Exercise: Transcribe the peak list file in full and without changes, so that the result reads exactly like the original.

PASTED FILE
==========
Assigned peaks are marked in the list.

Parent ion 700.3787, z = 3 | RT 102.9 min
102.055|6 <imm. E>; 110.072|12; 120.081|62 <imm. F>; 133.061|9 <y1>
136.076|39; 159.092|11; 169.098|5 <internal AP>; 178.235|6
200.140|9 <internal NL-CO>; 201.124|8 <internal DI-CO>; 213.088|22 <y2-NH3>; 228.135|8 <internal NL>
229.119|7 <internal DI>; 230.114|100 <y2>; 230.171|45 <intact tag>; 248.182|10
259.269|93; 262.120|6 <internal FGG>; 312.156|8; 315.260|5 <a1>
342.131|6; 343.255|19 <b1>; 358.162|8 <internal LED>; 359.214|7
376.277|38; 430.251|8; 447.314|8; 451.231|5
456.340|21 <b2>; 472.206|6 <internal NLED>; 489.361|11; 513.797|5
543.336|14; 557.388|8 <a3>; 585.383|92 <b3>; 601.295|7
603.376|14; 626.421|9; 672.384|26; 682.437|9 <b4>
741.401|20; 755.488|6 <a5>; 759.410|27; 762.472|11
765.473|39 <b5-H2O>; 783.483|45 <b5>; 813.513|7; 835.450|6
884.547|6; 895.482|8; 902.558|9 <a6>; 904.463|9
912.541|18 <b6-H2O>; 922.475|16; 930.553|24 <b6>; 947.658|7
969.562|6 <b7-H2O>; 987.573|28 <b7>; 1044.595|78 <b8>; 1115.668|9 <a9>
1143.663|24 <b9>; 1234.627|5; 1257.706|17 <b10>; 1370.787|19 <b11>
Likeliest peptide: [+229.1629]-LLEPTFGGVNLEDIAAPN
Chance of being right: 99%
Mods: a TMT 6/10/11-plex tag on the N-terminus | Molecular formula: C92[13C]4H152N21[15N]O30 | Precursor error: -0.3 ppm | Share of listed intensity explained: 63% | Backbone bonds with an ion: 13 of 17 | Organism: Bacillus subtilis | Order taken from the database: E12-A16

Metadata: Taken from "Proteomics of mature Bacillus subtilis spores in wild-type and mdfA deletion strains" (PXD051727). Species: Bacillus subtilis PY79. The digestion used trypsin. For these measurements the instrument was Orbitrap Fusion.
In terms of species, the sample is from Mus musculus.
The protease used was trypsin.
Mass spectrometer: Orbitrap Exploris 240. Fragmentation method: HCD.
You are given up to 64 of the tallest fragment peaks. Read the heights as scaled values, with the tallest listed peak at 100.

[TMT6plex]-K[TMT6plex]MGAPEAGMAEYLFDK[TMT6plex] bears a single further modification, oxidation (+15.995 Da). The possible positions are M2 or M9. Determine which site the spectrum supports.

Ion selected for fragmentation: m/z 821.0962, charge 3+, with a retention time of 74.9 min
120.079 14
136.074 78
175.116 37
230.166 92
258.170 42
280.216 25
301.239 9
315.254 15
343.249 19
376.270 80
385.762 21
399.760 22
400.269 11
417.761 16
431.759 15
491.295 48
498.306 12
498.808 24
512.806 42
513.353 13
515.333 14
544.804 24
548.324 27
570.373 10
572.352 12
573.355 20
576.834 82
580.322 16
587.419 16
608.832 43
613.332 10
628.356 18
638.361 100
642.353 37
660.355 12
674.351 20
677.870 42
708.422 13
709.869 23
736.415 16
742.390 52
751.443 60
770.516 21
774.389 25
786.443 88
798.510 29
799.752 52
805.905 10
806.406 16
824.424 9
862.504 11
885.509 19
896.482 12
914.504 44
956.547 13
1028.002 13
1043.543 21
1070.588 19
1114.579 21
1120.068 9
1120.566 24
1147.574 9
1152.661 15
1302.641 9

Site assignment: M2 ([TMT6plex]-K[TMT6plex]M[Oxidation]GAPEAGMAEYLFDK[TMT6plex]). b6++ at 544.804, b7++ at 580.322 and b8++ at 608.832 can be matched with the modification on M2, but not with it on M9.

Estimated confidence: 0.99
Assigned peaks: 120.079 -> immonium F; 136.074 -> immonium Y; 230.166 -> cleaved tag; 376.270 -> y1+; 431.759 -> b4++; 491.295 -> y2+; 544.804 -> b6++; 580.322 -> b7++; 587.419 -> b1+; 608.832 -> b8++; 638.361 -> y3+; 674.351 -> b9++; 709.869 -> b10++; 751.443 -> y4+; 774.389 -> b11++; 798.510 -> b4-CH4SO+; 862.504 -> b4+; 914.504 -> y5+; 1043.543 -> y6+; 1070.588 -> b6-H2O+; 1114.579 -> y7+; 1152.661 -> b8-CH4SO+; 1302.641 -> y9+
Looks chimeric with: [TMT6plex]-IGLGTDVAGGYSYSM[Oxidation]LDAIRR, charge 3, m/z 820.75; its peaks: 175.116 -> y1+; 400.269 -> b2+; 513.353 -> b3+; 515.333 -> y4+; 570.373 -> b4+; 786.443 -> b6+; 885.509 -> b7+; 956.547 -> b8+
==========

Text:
Assigned peaks are marked in the list.

Parent ion 700.3787, z = 3 | RT 102.9 min
102.055|6 <imm. E>; 110.072|12; 120.081|62 <imm. F>; 133.061|9 <y1>
136.076|39; 159.092|11; 169.098|5 <internal AP>; 178.235|6
200.140|9 <internal NL-CO>; 201.124|8 <internal DI-CO>; 213.088|22 <y2-NH3>; 228.135|8 <internal NL>
229.119|7 <internal DI>; 230.114|100 <y2>; 230.171|45 <intact tag>; 248.182|10
259.269|93; 262.120|6 <internal FGG>; 312.156|8; 315.260|5 <a1>
342.131|6; 343.255|19 <b1>; 358.162|8 <internal LED>; 359.214|7
376.277|38; 430.251|8; 447.314|8; 451.231|5
456.340|21 <b2>; 472.206|6 <internal NLED>; 489.361|11; 513.797|5
543.336|14; 557.388|8 <a3>; 585.383|92 <b3>; 601.295|7
603.376|14; 626.421|9; 672.384|26; 682.437|9 <b4>
741.401|20; 755.488|6 <a5>; 759.410|27; 762.472|11
765.473|39 <b5-H2O>; 783.483|45 <b5>; 813.513|7; 835.450|6
884.547|6; 895.482|8; 902.558|9 <a6>; 904.463|9
912.541|18 <b6-H2O>; 922.475|16; 930.553|24 <b6>; 947.658|7
969.562|6 <b7-H2O>; 987.573|28 <b7>; 1044.595|78 <b8>; 1115.668|9 <a9>
1143.663|24 <b9>; 1234.627|5; 1257.706|17 <b10>; 1370.787|19 <b11>
Likeliest peptide: [+229.1629]-LLEPTFGGVNLEDIAAPN
Chance of being right: 99%
Mods: a TMT 6/10/11-plex tag on the N-terminus | Molecular formula: C92[13C]4H152N21[15N]O30 | Precursor error: -0.3 ppm | Share of listed intensity explained: 63% | Backbone bonds with an ion: 13 of 17 | Organism: Bacillus subtilis | Order taken from the database: E12-A16

Metadata: Taken from "Proteomics of mature Bacillus subtilis spores in wild-type and mdfA deletion strains" (PXD051727). Species: Bacillus subtilis PY79. The digestion used trypsin. For these measurements the instrument was Orbitrap Fusion.
In terms of species, the sample is from Mus musculus.
The protease used was trypsin.
Mass spectrometer: Orbitrap Exploris 240. Fragmentation method: HCD.
You are given up to 64 of the tallest fragment peaks. Read the heights as scaled values, with the tallest listed peak at 100.

[TMT6plex]-K[TMT6plex]MGAPEAGMAEYLFDK[TMT6plex] bears a single further modification, oxidation (+15.995 Da). The possible positions are M2 or M9. Determine which site the spectrum supports.

Ion selected for fragmentation: m/z 821.0962, charge 3+, with a retention time of 74.9 min
120.079 14
136.074 78
175.116 37
230.166 92
258.170 42
280.216 25
301.239 9
315.254 15
343.249 19
376.270 80
385.762 21
399.760 22
400.269 11
417.761 16
431.759 15
491.295 48
498.306 12
498.808 24
512.806 42
513.353 13
515.333 14
544.804 24
548.324 27
570.373 10
572.352 12
573.355 20
576.834 82
580.322 16
587.419 16
608.832 43
613.332 10
628.356 18
638.361 100
642.353 37
660.355 12
674.351 20
677.870 42
708.422 13
709.869 23
736.415 16
742.390 52
751.443 60
770.516 21
774.389 25
786.443 88
798.510 29
799.752 52
805.905 10
806.406 16
824.424 9
862.504 11
885.509 19
896.482 12
914.504 44
956.547 13
1028.002 13
1043.543 21
1070.588 19
1114.579 21
1120.068 9
1120.566 24
1147.574 9
1152.661 15
1302.641 9

Site assignment: M2 ([TMT6plex]-K[TMT6plex]M[Oxidation]GAPEAGMAEYLFDK[TMT6plex]). b6++ at 544.804, b7++ at 580.322 and b8++ at 608.832 can be matched with the modification on M2, but not with it on M9.

Estimated confidence: 0.99
Assigned peaks: 120.079 -> immonium F; 136.074 -> immonium Y; 230.166 -> cleaved tag; 376.270 -> y1+; 431.759 -> b4++; 491.295 -> y2+; 544.804 -> b6++; 580.322 -> b7++; 587.419 -> b1+; 608.832 -> b8++; 638.361 -> y3+; 674.351 -> b9++; 709.869 -> b10++; 751.443 -> y4+; 774.389 -> b11++; 798.510 -> b4-CH4SO+; 862.504 -> b4+; 914.504 -> y5+; 1043.543 -> y6+; 1070.588 -> b6-H2O+; 1114.579 -> y7+; 1152.661 -> b8-CH4SO+; 1302.641 -> y9+
Looks chimeric with: [TMT6plex]-IGLGTDVAGGYSYSM[Oxidation]LDAIRR, charge 3, m/z 820.75; its peaks: 175.116 -> y1+; 400.269 -> b2+; 513.353 -> b3+; 515.333 -> y4+; 570.373 -> b4+; 786.443 -> b6+; 885.509 -> b7+; 956.547 -> b8+